China's anti-graft body to probe corruption in BRI projects

PTI | Beijing | Updated: 26-02-2024 19:26 IST | Created: 26-02-2024 19:26 IST
China's anti-graft body to probe corruption in BRI projects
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President Xi Jinping's Belt and Road Initiative under which China doled out billions of dollars of investments will for the first time come under the scanner of the country's anti-graft body amid allegations of corruption and the projects turning into debt traps for small and medium countries like Pakistan and Sri Lanka.

Fighting corruption related to the Belt and Road Initiative (BRI) will be among the priorities for the Central Commission for Discipline Inspection's work report for 2024 (CCDI), the ruling Communist Party of China's (CPC) powerful anti-graft body, the Hong Kong-based South China Morning Post reported.

The CCDI report released on Sunday stressed the need to eradicate the breeding grounds for corruption, deepen the system reforms and strengthen the institutions for discipline inspection and supervision, and enhance the organisational development of Party discipline inspection commissions and supervision agencies, state-run Xinhua news agency reported. The report, which was released after it was submitted two months ago by CCDI chief Li Xi, said the organisation would this year coordinate crackdowns both at home and overseas, according to the Post.

The report said the graft buster would deepen a campaign targeting "unhealthy practices and corruption" in rural revitalisation, and seek better integrity in belt and road projects.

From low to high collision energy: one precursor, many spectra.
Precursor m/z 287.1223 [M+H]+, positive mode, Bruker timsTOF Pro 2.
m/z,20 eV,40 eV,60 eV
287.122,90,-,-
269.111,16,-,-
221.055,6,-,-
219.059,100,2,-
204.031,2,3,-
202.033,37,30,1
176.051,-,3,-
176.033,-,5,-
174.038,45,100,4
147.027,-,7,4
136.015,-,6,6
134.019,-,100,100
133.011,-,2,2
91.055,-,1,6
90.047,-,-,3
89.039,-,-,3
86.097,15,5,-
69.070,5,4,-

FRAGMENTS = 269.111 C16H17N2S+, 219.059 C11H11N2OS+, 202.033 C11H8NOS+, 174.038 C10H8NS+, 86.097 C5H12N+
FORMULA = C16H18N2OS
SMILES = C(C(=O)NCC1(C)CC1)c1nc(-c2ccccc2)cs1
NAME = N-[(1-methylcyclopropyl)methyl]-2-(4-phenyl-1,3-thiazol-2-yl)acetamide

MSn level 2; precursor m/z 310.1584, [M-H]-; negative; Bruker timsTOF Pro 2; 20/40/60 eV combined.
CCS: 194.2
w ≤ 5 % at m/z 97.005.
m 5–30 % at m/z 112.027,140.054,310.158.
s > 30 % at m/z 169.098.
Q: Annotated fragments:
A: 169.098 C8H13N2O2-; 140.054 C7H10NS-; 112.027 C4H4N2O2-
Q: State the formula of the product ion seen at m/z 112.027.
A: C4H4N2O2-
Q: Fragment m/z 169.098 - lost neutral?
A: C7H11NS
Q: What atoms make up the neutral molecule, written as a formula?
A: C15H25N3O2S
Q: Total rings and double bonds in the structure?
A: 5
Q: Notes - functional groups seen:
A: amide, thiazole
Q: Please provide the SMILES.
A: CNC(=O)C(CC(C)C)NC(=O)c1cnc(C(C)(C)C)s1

The trillion-dollar trade and infrastructure BRI and the rural revitalisation strategy are both signature policies of President Xi who launched it in 2013 to further China's global influence. It also made him an influential leader of the world.

Li in November last year said China was committed to a "clean Silk Road'' during his meeting with the Vietnamese counterpart Tran Cam Tu in Beijing.

The BRI, also referred to as the "New Silk Road", and the pledge to keep it free of bribery and corruption was seen as a response to concerns from the West about the integrity of the projects, according to the Post. Alfred Wu, an associate professor at the National University of Singapore's Lee Kuan Yew School of Public Policy, said the CCDI commitment to supervise every aspect of governance in China as well as overseas projects suggests that Xi sees anti-corruption efforts and party discipline as key to his political legacy.

''But it remains to be seen what Beijing will do to better supervise the belt and road projects," he told the Post.

It is still not clear how China proposes to launch anti-corruption investigations into the BRI projects abroad. Leaders in many countries faced allegations of siphoning off millions of dollars of funds allocated to especially unstainable projects leading their countries to huge debt owed to China.

Significantly, according to the previous announcement, all cases of disputes related to BRI will be conducted by judicial organs set up in China. Sri Lanka's Hambantota project furthered by its previous President Mahinda Rajapaksa besides other projects in the countries has become a global concern as China acquired the port for a 99-year lease as a debt swap.

Reeling under heavy loans Sri Lanka defaulted on its external loans in 2022. As the country faced a massive economic crisis, India provided about USD four billion in emergency financing for the island nation to recover.

Critics point out that Pakistan's debt to its all-weather ally China under the USD 60 billion China-Pakistan Economic Corridor (CPEC) is piling up amid opaque project deals as the country faces a precipitous economic situation.

China, which celebrated the 10th anniversary of the BRI last year, said it had signed more than 200 BRI cooperation agreements with more than 150 countries and 30 international organisations across five continents.

(This story has not been edited by Devdiscourse staff and is auto-generated from a syndicated feed.)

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